If your company doesn’t have a program to eliminate employee bullying, you need to start one right away. Developments over the last several years guarantee that if you don’t do it, you face the possibility of paying a steep price in government penalties and employee lawsuits, and the stiff legal costs associated with them.
Bullying is often a prime component of civil rights violations involving racial, ethnic and religious discrimination. Most forms of sexual harassment include bullying. Legal arguments for extending federal job protection to LGBTQ employees note that employers already can be cited for allowing bullying based on gender stereotyping—male employees bullied for being perceived as too effeminate and females seen as being too masculine.
Workplace bullying can endanger employee safety, and the Occupational Safety and Health Administration requires employers to maintain an anti-bullying policy. This comes from OSHA’s authority under the OSH Act’s “General Duties” clause, which requires employers to maintain a safe workplace for their workers. California law even specifies the duration and content of anti-bullying training mandated for employers.
Bullying is defined as the repeated, malicious, health-endangering verbal and non-verbal mistreatment of one employee by one or more other employees. About 51% of employees have suffered from bullying in the workplace, a Society of Human Resources Management survey finds. Most bullies—62%—are men, while 58% of the victims are women. Female bullies were found to target other women 80% of the time.
Of great concern to company management should be the fact that 83% of bullies turn out to be supervisors.
Attorney Marie Burke Kenny of the law firm of Procopio Cory Hargreaves & Savitch has practical advice for employers on how to protect themselves. “No matter the circumstances, bullying should never be tolerated,” she states. “In today’s workplace, it is critical that employers create a work culture that rejects bullying, promotes reporting and promptly resolves any incidents of bullying.”
Protecting Your Employees
The first step is to adopt a robust anti-bullying policy that clearly identifies unacceptable behavior and that communicates to employees that management will not tolerate bullying. The policy should encourage employees to report incidents of bullying, even if only anonymously, Kenny says. Employees also should be required to agree in writing that they will adhere to the anti-bullying policy as a condition of employment.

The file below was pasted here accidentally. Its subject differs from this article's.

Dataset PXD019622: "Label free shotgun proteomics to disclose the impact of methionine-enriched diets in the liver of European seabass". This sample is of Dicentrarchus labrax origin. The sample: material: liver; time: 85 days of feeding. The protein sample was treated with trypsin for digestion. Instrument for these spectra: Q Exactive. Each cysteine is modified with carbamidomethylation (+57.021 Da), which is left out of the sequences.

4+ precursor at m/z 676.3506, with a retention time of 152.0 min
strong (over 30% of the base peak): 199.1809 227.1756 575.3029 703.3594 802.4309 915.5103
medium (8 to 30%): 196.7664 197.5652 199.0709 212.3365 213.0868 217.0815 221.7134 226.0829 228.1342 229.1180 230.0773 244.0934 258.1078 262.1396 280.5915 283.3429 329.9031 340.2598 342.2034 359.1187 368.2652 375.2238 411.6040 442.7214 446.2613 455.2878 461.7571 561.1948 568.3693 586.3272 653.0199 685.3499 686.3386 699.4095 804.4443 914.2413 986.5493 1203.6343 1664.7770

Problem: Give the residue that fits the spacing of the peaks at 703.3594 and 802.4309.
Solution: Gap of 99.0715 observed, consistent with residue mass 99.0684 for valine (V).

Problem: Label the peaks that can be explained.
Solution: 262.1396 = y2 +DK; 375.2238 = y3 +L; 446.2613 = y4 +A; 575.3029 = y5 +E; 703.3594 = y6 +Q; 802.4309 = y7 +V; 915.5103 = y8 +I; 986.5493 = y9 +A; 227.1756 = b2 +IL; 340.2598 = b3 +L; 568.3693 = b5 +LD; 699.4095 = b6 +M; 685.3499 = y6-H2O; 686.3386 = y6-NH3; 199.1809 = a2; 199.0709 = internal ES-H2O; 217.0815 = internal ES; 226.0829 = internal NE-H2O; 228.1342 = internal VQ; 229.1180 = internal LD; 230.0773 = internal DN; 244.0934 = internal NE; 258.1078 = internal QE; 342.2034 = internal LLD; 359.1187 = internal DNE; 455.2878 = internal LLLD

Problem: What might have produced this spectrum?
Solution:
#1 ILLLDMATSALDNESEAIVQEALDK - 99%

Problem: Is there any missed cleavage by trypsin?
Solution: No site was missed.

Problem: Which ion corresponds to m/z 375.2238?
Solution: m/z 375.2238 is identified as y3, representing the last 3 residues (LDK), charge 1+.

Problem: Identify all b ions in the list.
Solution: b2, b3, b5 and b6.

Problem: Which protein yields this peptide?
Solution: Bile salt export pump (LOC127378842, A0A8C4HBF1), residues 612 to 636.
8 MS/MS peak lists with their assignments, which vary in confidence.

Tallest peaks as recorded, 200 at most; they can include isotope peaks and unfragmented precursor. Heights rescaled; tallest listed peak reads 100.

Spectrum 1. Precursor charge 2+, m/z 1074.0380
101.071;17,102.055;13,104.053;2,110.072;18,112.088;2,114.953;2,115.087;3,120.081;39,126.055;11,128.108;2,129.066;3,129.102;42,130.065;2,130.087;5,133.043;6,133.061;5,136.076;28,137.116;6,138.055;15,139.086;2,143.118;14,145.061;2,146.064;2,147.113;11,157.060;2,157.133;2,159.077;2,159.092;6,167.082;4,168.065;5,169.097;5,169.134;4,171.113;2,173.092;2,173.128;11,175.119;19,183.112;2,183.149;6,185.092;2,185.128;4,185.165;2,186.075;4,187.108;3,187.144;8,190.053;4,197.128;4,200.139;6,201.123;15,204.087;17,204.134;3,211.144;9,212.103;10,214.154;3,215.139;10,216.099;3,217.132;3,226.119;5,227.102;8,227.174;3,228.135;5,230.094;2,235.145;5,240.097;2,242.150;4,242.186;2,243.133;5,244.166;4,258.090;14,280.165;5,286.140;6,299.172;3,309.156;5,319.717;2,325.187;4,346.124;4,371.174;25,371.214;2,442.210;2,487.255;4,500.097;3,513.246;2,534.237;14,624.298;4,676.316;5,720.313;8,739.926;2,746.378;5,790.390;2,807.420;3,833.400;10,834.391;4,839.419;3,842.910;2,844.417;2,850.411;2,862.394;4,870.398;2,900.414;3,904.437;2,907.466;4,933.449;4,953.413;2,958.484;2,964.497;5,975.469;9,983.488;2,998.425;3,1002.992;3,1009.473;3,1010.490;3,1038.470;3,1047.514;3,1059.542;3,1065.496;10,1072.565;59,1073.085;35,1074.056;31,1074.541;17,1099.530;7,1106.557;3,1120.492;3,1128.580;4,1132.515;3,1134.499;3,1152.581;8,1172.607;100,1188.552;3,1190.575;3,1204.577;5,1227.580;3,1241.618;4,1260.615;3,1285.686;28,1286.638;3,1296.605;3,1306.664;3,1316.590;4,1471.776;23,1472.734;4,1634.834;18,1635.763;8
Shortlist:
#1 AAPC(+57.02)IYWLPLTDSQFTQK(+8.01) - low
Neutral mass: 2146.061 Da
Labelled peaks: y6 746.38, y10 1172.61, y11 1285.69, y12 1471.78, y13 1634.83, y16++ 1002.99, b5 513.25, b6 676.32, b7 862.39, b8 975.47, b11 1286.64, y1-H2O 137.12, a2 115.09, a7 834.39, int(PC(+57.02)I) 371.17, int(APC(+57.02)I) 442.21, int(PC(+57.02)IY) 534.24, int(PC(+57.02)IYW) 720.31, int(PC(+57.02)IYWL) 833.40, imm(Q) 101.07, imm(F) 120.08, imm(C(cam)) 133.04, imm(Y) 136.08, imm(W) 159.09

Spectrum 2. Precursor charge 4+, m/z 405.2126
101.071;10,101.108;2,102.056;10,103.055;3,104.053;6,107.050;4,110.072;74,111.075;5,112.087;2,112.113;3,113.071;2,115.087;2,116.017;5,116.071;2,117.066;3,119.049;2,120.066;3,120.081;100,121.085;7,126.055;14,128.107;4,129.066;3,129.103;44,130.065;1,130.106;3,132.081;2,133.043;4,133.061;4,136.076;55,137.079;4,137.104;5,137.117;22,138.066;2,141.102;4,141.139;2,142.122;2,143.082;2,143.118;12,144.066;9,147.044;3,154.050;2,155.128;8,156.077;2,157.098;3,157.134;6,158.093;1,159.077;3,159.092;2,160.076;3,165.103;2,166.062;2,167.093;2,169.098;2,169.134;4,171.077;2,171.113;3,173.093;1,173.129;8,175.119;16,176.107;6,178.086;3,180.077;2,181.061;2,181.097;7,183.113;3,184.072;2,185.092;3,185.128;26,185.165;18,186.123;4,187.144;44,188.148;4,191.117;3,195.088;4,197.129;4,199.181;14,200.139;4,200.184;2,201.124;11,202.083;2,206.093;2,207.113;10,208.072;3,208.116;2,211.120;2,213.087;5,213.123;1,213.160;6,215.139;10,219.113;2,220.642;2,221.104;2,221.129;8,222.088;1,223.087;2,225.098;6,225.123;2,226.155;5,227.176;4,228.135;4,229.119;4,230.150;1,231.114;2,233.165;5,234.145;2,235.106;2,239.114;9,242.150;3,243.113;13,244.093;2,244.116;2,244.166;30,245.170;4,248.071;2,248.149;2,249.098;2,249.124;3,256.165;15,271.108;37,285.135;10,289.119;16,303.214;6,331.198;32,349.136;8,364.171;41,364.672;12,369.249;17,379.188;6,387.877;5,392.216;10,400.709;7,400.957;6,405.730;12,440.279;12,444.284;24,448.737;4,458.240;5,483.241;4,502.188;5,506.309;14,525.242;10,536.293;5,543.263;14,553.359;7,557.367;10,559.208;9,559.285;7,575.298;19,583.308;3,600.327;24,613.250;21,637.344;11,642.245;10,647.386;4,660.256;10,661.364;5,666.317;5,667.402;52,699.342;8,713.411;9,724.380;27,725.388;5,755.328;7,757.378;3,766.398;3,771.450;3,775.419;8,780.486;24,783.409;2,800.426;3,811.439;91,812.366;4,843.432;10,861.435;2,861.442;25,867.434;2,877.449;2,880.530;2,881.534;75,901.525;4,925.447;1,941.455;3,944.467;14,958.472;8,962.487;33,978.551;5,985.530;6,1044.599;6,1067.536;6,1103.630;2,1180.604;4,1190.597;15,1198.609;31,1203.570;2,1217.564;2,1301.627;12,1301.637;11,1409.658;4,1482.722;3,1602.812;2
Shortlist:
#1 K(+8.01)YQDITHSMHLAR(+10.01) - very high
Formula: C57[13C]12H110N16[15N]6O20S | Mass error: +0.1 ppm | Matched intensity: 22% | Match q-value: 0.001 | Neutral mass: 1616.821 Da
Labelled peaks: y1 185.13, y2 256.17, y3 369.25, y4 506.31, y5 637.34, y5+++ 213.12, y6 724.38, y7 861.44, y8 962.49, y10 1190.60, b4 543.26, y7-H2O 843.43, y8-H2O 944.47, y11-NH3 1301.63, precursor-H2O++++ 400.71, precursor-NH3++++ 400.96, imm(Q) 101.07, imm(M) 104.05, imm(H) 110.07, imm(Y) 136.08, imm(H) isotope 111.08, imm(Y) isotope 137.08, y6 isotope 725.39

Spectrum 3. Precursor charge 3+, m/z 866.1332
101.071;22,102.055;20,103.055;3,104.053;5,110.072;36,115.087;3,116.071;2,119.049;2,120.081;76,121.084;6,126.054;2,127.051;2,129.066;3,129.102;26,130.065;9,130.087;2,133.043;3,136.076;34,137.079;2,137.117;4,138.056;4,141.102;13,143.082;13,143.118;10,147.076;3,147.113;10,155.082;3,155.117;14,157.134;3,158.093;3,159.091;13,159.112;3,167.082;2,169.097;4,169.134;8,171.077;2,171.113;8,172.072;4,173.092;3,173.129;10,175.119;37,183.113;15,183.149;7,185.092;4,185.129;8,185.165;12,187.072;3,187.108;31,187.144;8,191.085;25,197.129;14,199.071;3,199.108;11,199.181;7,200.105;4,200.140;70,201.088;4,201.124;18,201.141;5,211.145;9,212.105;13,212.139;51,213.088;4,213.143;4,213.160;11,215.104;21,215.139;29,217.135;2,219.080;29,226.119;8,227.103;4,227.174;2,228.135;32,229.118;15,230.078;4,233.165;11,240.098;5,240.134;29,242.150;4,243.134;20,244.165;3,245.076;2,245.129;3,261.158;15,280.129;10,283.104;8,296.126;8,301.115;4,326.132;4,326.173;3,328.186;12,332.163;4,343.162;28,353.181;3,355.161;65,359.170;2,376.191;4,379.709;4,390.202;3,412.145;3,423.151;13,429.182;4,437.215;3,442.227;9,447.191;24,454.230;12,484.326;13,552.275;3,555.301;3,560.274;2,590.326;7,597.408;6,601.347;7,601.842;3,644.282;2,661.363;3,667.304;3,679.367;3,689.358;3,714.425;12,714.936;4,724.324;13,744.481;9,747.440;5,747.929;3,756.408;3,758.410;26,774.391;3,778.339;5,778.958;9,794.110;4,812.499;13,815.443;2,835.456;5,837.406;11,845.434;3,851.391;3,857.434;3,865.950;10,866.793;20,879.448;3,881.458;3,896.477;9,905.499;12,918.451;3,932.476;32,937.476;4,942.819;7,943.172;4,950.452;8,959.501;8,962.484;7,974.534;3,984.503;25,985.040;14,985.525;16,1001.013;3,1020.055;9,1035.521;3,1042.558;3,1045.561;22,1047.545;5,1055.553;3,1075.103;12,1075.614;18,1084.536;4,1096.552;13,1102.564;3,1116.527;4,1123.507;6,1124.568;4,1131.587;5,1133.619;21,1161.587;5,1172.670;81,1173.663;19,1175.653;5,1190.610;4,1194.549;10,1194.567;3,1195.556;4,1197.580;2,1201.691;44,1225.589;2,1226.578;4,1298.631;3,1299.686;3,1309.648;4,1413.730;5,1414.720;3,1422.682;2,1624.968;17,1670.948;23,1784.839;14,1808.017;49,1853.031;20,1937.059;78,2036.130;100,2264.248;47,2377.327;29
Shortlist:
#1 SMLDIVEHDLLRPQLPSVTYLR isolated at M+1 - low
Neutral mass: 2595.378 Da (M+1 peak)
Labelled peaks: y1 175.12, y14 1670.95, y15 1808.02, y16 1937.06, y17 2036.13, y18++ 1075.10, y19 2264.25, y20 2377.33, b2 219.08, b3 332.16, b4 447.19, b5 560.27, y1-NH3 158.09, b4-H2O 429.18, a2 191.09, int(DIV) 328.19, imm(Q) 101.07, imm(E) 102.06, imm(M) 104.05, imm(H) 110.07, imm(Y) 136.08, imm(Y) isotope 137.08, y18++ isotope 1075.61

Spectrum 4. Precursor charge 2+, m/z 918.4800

Creating and communicating the policy in an employment manual or posted statement is not enough, argues Kenny. She says supervisors and employees should be trained to fully understand what constitutes acceptable workplace conduct and exactly what kind of behavior will not be tolerated.
Even then you need to learn how to recognize the first signs of bullying. Kenny points to obvious behaviors such as aggressively berating an employee in a staff meeting or insulting someone in a group e-mail that can be viewed as red flags. Victim behavior, such as despondency, reduced productivity and frequent absences, also can be seen as a sign that something isn’t right.
Take allegations seriously and make sure to investigate all of them. Encouraging employees to report incidents of bullying—regardless of whether they are the victims or witnesses—is vital. “The best way to create a culture of reporting is to demonstrate that the allegations are treated seriously and resolved promptly,” Kenny recommends.
If the investigation corroborates the allegation of bullying, employers should take immediate corrective action, Kenny says. That could involve a range of disciplinary steps based on the severity, duration and scope of the bullying.
Kenny emphasizes the expanding responsibility of employers to provide workers with a healthy and safe working environment. “Doing so is required by law, but it is also the right thing to do. Taking effective and aggressive steps to eradicate bullying in the workplace also improves employee morale, enhances employee retention, prevents lawsuits and ultimately benefits the bottom line.”
David Sparkman is founding editor of ACWI Advance, the newsletter of the American Chain of Warehouses Inc., as well as a member of the MH&L Editorial Advisory Board.